SAP's Ariba acquistion brings back memories of Verticalnet


Tom Paine







SAP's $4.3 billion acquisition of SaaS business commerce exchange Ariba, announced this past Tuesday, brings back memories of one famous (perhaps infamous to some) Philly area startup, Verticalnet.

Founded in 1995 in Horsham as Water Online by Michael Hagan and Michael McNulty and later boosted by an investment from Internet Capital Group (which in turn had backing from Safeguard Scientifics), Verticalnet set out hoping to be what Ariba eventually became; a portal connecting buyers and sellers in different business to business vertical markets to streamline procurement and electronic transaction processesing between them. At the time, the idea of applying the Internet to B2B commerce was very new and exciting to investors, although few had more than the vaguest idea of what it actually might involve.

Verticalnet went public in February 1999 and its shares rose from $16 to over $45 in the first day of trading, giving it a market value of $738 milliion. At that time, I think Verticalnet had little more than a rough roadmap of where it was going; its website as I remember it from that period consisted of little more than a collection of online trade pubs aimed at various verticals. There were few tools that actually helped automate buying and selling. The company went out after the IPO and made several acquisitions, none of them huge, and even though it was still a rather tiny business its market value continued to soar, reaching over $12 billion at the height of the Tech Bubble in 2000, even though its revenue at the time was only slightly over $100 million with huge operating losses. But its share price, which briefly exceeded $130, was in the $1 range by 2001 after the bubble burst. The company lost its main currency, a high stock price, for acquiring other companies to build out its strategy, as well as its ability to raise significant capital. A deal with Microsoft help keep it above water for awhile, but Verticalnet was soon fighting for its survival.





Internet Capital Group (now ICG), which at one point during the bubble was valued at over $80 billion, also saw its share price collapse, as did its backer Safeguard Scientific and many other prominent investors, several with Philly area ties (this Fortune article from 2001 tells the story well.) While Verticalnet wasn't the sole reason for the collapse of those firms' value, it was, to me at the time, the epitome of the bubble: a startup with a $12 billion market cap with few real assets, a vague strategy, and limited technology.

To get an idea of what happened to Verticalnet after the crash, I turned to Jason Busch, Executive Editor of Spend Matters, probably the leading website covering the procurement and what is referred to as "spend management" spaces. A Philly native now based in Chicago who is putting his degrees from UPenn (undergrad and MA History) to good use, Busch knows the industry. He once worked for a competitor acquired by Ariba, and covers the business with a passion for detail that's reflected in his extensive analysis of the SAP/Ariba deal. He also writes about how Ariba came back almost from the dead (it was caught up, though not quite as severely, in the same market collapse that hit Verticalnet) to become the leader in cloud-based collaborative commerce applications.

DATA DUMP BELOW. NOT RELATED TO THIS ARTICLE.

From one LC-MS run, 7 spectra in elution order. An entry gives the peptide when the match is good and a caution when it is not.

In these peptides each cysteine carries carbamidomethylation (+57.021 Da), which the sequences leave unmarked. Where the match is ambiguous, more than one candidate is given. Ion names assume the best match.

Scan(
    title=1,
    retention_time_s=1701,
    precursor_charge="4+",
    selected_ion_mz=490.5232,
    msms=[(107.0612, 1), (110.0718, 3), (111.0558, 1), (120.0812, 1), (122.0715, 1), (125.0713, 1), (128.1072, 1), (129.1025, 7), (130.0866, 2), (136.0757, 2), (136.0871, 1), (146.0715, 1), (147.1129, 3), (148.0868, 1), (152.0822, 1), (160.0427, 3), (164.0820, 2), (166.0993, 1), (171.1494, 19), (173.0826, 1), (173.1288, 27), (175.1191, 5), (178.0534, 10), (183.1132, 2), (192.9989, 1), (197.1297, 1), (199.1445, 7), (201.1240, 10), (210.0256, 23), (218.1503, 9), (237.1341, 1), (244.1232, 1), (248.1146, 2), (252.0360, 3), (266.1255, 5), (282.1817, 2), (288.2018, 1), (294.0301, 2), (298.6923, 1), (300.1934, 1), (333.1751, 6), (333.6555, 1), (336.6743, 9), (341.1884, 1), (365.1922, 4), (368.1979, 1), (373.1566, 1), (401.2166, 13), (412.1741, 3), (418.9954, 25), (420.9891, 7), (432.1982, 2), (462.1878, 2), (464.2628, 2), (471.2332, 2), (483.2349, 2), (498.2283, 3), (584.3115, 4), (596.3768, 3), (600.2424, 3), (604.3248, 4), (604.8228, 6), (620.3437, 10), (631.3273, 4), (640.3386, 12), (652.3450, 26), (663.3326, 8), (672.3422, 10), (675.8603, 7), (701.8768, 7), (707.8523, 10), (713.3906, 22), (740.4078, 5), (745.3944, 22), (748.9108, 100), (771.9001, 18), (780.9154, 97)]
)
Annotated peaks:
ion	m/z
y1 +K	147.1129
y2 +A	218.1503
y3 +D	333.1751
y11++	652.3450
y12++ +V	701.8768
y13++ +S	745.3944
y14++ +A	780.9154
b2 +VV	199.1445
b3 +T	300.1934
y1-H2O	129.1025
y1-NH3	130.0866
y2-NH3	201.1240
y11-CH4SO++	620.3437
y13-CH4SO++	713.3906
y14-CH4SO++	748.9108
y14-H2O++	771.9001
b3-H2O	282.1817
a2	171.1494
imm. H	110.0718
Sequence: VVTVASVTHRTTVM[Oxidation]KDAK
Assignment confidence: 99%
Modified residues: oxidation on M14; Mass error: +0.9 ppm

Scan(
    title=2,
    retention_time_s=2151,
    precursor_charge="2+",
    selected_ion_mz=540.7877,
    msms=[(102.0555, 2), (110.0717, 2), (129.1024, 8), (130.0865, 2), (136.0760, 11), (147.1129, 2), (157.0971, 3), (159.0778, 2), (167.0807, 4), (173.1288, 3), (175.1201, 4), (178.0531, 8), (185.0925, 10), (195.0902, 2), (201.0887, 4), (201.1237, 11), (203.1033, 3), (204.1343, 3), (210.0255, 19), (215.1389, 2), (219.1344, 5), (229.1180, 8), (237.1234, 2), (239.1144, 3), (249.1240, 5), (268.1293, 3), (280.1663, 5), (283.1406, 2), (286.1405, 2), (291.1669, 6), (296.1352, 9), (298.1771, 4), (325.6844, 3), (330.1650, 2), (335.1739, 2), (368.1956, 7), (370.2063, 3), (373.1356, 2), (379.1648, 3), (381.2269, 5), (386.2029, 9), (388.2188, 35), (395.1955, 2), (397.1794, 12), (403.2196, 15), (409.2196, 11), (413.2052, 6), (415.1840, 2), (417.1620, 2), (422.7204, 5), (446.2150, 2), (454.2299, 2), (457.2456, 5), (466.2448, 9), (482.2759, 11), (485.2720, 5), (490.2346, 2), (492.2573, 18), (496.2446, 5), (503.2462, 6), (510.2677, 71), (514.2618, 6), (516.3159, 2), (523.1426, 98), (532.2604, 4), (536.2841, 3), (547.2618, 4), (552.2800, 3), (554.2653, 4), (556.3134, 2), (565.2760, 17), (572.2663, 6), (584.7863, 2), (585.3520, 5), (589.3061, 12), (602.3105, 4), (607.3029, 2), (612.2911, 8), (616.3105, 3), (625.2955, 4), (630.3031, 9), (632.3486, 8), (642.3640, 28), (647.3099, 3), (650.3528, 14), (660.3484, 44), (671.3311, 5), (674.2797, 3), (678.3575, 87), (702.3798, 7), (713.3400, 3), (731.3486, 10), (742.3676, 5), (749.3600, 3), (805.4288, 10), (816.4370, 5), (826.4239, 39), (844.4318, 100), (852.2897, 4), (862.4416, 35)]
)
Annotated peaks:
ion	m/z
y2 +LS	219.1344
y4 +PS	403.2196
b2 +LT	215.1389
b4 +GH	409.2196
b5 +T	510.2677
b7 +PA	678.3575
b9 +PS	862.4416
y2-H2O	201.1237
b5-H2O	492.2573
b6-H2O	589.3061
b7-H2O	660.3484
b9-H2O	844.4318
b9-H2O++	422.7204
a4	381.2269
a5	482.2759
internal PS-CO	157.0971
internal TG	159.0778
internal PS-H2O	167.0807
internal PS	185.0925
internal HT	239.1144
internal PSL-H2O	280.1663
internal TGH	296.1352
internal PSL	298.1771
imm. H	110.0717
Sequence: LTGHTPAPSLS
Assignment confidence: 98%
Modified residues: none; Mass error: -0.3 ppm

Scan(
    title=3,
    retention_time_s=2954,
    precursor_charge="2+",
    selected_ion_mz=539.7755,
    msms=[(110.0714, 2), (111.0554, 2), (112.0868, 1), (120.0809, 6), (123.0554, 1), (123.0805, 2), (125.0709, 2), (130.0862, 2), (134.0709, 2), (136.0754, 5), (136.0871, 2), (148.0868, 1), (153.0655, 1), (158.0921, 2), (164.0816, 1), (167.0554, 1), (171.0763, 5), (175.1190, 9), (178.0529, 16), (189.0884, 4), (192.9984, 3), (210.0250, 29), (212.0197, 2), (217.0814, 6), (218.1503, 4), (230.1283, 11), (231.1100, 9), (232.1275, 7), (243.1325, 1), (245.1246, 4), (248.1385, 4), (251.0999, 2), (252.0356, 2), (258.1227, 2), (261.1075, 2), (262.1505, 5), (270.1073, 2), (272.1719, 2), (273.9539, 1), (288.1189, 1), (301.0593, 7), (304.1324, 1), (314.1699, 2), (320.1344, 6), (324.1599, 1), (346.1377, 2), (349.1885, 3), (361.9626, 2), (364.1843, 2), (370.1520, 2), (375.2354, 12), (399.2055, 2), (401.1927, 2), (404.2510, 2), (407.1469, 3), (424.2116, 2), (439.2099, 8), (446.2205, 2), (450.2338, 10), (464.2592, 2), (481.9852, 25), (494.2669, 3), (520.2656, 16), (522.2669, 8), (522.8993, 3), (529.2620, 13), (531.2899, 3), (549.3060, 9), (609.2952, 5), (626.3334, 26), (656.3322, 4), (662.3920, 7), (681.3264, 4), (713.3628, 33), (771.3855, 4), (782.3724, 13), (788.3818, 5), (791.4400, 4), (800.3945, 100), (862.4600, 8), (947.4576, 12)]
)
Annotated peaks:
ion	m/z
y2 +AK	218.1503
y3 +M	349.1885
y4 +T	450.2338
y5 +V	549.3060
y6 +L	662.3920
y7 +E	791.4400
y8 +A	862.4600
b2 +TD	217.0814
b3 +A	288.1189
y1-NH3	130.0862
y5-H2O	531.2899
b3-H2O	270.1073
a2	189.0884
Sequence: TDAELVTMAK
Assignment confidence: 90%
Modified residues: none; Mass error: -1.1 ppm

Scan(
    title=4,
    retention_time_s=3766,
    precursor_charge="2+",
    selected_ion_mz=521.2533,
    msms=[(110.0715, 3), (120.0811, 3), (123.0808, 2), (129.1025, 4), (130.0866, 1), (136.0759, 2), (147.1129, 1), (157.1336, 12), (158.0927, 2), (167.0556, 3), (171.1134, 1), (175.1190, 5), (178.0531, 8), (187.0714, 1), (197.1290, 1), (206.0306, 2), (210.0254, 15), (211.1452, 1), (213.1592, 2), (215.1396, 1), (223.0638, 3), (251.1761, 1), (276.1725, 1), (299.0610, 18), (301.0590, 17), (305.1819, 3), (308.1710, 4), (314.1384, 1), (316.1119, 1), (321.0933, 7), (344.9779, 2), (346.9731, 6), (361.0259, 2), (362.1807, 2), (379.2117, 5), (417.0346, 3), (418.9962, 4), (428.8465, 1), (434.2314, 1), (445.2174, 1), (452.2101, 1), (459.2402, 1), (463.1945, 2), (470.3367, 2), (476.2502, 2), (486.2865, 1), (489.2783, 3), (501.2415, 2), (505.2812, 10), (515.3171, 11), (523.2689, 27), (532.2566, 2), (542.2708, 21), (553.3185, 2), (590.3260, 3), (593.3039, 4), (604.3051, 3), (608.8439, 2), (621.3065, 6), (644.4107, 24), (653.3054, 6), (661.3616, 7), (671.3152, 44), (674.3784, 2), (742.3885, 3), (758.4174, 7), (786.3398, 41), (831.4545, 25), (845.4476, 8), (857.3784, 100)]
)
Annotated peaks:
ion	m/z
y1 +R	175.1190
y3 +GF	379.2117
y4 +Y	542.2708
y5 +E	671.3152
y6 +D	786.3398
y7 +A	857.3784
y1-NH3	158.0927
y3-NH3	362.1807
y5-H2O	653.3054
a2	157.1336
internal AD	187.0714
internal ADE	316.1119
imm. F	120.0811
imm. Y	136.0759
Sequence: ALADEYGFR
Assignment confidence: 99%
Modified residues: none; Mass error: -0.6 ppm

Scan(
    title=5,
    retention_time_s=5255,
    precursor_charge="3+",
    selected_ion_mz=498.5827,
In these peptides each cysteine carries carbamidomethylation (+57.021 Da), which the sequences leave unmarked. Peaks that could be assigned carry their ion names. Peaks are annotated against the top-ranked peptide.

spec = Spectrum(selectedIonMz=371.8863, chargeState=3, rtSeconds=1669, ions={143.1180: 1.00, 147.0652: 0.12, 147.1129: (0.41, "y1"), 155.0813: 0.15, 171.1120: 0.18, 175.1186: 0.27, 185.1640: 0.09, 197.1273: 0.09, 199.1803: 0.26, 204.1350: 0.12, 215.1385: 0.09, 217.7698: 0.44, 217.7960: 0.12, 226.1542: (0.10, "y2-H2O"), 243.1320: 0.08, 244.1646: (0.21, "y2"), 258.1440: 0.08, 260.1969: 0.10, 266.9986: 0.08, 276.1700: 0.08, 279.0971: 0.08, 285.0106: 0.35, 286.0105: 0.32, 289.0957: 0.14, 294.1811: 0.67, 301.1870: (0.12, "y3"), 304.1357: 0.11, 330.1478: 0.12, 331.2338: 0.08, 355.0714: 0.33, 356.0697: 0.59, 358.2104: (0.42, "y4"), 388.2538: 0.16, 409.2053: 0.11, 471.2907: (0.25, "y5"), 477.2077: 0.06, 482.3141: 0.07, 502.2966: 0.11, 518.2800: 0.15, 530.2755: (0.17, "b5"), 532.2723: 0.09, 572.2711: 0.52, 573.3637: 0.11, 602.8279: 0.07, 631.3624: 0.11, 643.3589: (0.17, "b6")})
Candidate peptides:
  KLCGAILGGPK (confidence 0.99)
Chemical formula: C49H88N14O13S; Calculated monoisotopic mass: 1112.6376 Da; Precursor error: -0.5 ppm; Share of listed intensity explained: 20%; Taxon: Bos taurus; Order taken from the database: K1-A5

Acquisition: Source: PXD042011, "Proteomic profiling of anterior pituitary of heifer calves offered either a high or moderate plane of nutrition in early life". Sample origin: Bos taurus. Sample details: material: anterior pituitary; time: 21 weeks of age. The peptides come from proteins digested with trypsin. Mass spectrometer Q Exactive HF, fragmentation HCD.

Verticalnet, Busch said in a phone interview with Philly Tech News, did ultimately produce some solid technology, much of it gained through the acquisition at the end of 2001 of Atlas Commerce, a Malvern-based company backed by Safeguard Scientifics that made Verticalnet a competitive private e-marketplace software provider. Busch also said Verticalnet had some very talented people who contributed considerably to the "thought leadership" of the industry. But the constant lack of financial stability hindered its ability to win large enterprise deals.

Utlimately, while Verticalnet developed some credible offerings it was never able to gain the scale it needed to compete with Ariba and other larger, growing competitors. It was finally acquired in 2007 by spend analysis vendor BravoSolution SpA, a subsidiary of Italcementi, SpA, the world's fifth-largest cement make, for $15.2 million. Verticalnet gave BravoSolution an entry point into the North American market. BravoSoution, which has global revenue of about $80 million, has its US headquarters in Chicago now and still has an office in Malvern, although that is a relatively small part of its operations today, Busch tells me.

Verticalnet had many good and talented people; quite a few of them still contribute to the Philly Tech scene (see Verticalnet alumni page on Facebook). I am not trying to disparage the people who founded and funded Verticalnet, because obviously there was a market to go after there. Safeguard, which back then dominated the Philly venture capital scene through a keiretsu-like network, has recovered as a more focused firm with bright people making what appear to be intelligent, farsighted investment decisions. ICG is still around, although with a much smaller footprint. But back in the bubble days there was almost a "Masters of the Universe" atmosphere around Safeguard & ICG, a belief they could create enormous wealth out of almost nothing. And it took Philly's tech ecosystem years to recover from the aftermath of the bubble bursting.

If you are concerned about a new tech bubble forming today, that might be happening in some areas. But we are nowhere near the type of irrational exuberance that was reflected in Verticalnet's market capitalization.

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